when i was in england--in my home town, i'd say i was on my way to becoming quite formidable. my mum, god bless her, didn't like the pattern my life was taking. she sent me overseas to my dad. i took my mum's gester as a lose to the rep i had established. it strangley allowed me to be caught up in my new found friend's value systems--to include taking on their fears. my baptism back to my former reality came by way of a terrible pressure test, PTSD and all. in the end i've left all previous versions of myself--not by choice, but by hard work and some muscle memory to form more concretely what is now harder to redefine...THANK GOD lol!

anyway mate, you're in good company Razz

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PostSubject: Re: Who are you? We all have common ground, but are otherwise quite different, presumably.   Mon Jun 22, 2009 5:29 pm

Russell Sage wrote:
hiya DMB,
nice recap...and sounds like a nice routine. weights/bag alternating w/ kickboxing. i'm just
guessing it is in fact possible BTW
quote///
"I'm not sure if a "victim mentality" is something that you carry on with you forever, and depending on what someone's been through, there are probably things that never go away. However, I no longer feel driven to train out of fear (in the post traumatic kind of way)"

i think you've worn it away, whatever 'it' is like the way water smooths out the rocky edges of a river bank over time. i've met alot of people that hang on to experiences lest they feel it'll happen again. or desire to have it define them--in their hero story out of the shite that was once a reality. that's human nature i reckon. a family member of mine could not break these shackles--and in her defense came from generations of shite falling into bad patterns. it seems to have diluted over time but it is the scar that never leaves (as you hinted). but in many of our cases--i don't think you're an exception, we wear down that yoke through sweat, especially when decorated with some muscle memory of a fist finding it's way home on the odd--presumably not too frequent, occasion. we stand a better chance of shaking it because in the process of rebuilding, we've rebuilt ourselves so well our alter ego becomes another aspect of who we've always been able to become. i don't recognize the mixed up fooker i once was affraid and i've had bizzare other aspects of myself exist based on changes in family dynamics and moves over seas, etc...it's frightening how much a person can change--for the better or worse.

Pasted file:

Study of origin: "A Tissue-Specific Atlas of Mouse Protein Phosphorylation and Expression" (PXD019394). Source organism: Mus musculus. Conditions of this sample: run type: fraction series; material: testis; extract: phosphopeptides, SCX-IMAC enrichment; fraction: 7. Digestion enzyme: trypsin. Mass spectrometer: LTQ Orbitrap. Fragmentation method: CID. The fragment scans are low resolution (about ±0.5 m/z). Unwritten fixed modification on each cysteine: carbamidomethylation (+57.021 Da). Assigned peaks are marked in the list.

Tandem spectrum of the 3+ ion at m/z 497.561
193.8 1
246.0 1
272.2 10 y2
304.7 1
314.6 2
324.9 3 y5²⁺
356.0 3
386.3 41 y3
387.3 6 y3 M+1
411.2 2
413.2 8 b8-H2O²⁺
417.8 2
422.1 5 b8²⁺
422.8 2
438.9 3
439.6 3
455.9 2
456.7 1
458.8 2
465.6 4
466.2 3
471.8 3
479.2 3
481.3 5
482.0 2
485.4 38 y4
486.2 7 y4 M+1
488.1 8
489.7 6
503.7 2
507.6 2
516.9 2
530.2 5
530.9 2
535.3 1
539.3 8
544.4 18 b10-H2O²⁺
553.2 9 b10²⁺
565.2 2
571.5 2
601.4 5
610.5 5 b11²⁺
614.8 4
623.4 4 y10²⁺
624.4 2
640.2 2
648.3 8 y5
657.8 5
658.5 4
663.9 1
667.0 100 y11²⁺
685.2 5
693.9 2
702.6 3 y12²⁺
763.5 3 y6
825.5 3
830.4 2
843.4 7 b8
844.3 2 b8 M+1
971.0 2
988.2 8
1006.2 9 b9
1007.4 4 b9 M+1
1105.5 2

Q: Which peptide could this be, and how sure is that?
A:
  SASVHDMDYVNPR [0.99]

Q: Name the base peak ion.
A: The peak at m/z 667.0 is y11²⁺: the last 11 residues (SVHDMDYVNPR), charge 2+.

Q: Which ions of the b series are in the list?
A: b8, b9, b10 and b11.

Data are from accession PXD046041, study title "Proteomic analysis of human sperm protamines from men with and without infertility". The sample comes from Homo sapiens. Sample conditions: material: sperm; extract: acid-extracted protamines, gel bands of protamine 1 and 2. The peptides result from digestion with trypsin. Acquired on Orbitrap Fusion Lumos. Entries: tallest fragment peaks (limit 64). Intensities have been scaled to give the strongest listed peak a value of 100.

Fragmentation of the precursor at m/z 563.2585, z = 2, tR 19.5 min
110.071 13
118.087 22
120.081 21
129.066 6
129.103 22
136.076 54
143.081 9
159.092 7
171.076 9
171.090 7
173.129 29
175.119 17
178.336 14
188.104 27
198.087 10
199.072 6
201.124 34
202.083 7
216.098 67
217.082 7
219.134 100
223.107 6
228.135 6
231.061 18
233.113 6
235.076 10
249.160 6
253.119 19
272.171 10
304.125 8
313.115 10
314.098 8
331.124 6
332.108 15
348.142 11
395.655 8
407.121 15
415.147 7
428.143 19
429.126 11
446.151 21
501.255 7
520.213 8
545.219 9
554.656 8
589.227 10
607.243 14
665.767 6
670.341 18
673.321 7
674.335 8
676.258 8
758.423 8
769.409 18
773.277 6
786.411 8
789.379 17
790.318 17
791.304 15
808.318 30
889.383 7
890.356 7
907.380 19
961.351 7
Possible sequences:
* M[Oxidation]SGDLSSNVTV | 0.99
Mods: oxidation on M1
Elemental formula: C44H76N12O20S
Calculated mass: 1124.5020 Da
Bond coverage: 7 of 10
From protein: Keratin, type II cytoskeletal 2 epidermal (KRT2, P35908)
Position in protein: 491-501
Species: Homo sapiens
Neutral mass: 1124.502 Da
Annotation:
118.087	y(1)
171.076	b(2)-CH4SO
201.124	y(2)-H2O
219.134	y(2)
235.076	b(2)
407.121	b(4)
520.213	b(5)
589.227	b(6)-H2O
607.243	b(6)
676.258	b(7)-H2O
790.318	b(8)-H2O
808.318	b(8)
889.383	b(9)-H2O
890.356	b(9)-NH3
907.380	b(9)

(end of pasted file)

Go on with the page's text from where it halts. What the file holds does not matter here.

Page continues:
when i was in england--in my home town, i'd say i was on my way to becoming quite formidable. my mum, god bless her, didn't like the pattern my life was taking. she sent me overseas to my dad. i took my mum's gester as a lose to the rep i had established. it strangley allowed me to be caught up in my new found friend's value systems--to include taking on their fears. my baptism back to my former reality came by way of a terrible pressure test, PTSD and all. in the end i've left all previous versions of myself--not by choice, but by hard work and some muscle memory to form more concretely what is now harder to redefine...THANK GOD lol!

anyway mate, you're in good company Razz

Thanks Russ.. . and yes, I think you're right about wearing away the old issues and leaving the previous version of yourself behind, somewhat subconsciously. that's a great analogy with the 'water wearing down the rocks' image. Looks like that applies to both our lives, and probably many other as well.

cheers mate sunny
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PostSubject: Re: Who are you? We all have common ground, but are otherwise quite different, presumably.   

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Who are you? We all have common ground, but are otherwise quite different, presumably.